Expert Answer :Outcome #3 Critical Analysis of Management Communi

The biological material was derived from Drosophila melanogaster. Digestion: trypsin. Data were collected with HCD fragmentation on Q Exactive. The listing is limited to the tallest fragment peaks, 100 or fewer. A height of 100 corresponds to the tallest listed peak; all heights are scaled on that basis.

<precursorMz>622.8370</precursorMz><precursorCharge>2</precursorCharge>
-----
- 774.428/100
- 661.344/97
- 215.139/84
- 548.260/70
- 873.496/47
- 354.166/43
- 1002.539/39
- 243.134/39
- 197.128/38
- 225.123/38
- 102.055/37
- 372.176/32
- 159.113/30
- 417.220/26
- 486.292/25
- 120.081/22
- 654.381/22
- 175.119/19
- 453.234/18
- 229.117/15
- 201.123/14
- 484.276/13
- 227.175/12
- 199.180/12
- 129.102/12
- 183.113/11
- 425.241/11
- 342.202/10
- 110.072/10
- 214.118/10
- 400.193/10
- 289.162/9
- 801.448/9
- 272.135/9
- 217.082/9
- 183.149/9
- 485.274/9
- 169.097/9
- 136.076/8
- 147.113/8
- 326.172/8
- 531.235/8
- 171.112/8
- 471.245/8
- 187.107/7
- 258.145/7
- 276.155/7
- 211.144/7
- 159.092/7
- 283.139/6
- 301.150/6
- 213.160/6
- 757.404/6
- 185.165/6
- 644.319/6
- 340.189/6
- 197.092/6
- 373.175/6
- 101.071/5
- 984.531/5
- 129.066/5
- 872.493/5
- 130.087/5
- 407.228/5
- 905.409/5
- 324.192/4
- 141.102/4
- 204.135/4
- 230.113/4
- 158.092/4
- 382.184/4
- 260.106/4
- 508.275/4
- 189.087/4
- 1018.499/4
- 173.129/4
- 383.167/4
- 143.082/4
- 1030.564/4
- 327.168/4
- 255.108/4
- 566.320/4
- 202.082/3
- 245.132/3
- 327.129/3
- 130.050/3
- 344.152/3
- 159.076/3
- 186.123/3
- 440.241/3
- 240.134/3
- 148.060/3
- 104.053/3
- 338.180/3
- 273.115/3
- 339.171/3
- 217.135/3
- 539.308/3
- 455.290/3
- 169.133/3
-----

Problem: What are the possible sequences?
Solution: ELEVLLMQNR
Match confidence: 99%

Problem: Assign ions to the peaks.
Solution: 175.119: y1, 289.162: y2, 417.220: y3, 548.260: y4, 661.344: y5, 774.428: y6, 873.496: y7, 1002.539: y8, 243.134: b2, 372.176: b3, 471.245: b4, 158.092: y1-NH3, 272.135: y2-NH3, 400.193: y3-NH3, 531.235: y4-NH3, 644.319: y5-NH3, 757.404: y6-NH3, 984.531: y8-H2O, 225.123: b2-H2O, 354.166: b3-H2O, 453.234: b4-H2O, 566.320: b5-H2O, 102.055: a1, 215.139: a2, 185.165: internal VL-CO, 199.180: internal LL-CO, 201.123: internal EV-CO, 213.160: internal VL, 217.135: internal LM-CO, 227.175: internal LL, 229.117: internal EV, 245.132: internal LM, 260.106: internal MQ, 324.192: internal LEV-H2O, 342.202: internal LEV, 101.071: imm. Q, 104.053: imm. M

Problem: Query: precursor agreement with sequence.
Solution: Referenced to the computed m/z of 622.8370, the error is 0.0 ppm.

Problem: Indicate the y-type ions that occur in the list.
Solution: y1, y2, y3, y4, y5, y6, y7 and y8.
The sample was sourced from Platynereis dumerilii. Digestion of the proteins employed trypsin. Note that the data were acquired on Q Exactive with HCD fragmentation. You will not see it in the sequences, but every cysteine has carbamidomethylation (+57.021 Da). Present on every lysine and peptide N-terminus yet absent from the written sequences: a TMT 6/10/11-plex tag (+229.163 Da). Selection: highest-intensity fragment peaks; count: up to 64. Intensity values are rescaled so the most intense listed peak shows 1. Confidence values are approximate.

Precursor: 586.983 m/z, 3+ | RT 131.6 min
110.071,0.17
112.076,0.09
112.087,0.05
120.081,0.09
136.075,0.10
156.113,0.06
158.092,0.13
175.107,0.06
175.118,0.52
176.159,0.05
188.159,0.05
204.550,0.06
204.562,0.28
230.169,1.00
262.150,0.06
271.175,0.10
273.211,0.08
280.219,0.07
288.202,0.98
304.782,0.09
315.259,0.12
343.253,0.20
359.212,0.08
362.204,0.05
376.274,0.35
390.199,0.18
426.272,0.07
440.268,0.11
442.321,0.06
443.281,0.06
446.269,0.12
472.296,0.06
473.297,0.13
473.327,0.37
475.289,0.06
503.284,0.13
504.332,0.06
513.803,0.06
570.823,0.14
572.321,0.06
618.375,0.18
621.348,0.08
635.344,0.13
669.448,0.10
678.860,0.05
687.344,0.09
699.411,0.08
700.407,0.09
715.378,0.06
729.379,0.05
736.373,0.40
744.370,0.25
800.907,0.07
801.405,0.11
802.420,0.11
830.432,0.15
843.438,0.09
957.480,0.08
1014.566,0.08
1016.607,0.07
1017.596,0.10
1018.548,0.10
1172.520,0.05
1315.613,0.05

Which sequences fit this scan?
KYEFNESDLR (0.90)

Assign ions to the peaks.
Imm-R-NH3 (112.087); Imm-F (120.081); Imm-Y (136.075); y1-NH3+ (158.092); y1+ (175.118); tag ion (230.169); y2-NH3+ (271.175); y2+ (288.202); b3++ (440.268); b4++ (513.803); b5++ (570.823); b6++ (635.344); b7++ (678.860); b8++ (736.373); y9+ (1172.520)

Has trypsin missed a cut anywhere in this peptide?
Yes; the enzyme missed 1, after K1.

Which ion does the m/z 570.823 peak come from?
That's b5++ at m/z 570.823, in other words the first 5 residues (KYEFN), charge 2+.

Solved by verified expert:You will complete a critical analysis that successfully demonstrates an analysis of management communication styles in organizations, using an organizational structure, matrix and context with which you are familiar. Identify a subject related to management communication styles from your personal work experience that addresses issues currently facing managers in your organization or one with which you are familiar.Locate a journal article or other published work relevant to management communication style and to the subject you identified, that was published within the last three years.Critically analyze the article or other published work using your experience and at least four other scholarly sources. Your analysis should show how management communication styles impact the topic or subject, and should include areas in which communication styles can be improved to result in greater organizational success.Your analysis must be at least ten (10) pages in length. This means that for this deliverable, your title page, abstract page and reference page, are not part of the ten (10) pages. The ten (10) pages are the body of the deliverable.Therefore, a successful deliverable should include a title page in APA format 6th edition; an abstract page in APA format 6th edition; at least ten (10) page of body in APA format 6th edition with all the elements needed and as described for Outcome #3; and a reference page that is in APA format 6th edition.As described above, you should have at least four (4) scholarly sources and APA format must be used for citations and references.Finally, you will write a reflection on the relative effectiveness of your analysis, including specific lessons learned and recommendations for improvement. . Your reflection should include an assessment of how well your analysis addressed the subject you chose, how likely your recommendations would result in improvement, areas in which your analysis could be improved, and what you learned from the exercise.Assignment Tip: Let’s break this down Outcome #3:You are to complete a critical analysis that demonstrates any sort of an analysis of management communication styles in organizations, using the organizational structure, matrix and context with which you are familiar.Now, for the assignment, you can pick an article or topic, or as I recommend to my Boeing students, is to pick where you work for this assignment. Reason….you already know the management communication styles (either good or bad) and you can use the organizational structure within your current department to illustrate this and beyond.Once you do this, then you can create the infrastructure of the assignment identifying the management communication styles within your department (based on your experience), and then address issues that are currently facing managers and supervisors within that department (explaining the micro and macro issues).To me, I could go on forever with this, but I know for a fact that there is friction at Boeing (just like at any other company) in terms of management communication (and their styles) between represented and non-represented people and groups; the issue of diversity (other cultures, countries, etc.); the issues between the “young bucks” and the workers who have been there for a while; the management communication style of the way the executive leadership and the way they communicate with the rank-and-file; how is management communicating with employees with the level of trust between Boeing employees and management being at an all-time low; etc.Once you figure out which way you want to go with the assignment in terms of subject/title, then you are going to critically analyze the topic. You are going to have the following sections for the assignment:So the components of the assignment should be:A. Title PageB. AbstractC. An Introduction of the Topic to the Audience/Reader (about 2 pages)D. How Management Communication Styles Impact Your Topic (about 3 pages)E. Areas in Which Communication Styles Can be Improved to Results in Greater Organizational Success (about 3 pages)F. Conclusion (about 1 page)G. Reflection – as outlined in the syllabus with the relative effectiveness, lessons learned, etc. (about 1 page)H. Reference page (1 page)You should have 4 sources that support your topic and rationale in the paper.Please let me know if you have any questions, and everyone who has been actively researching and composing assignments is doing great!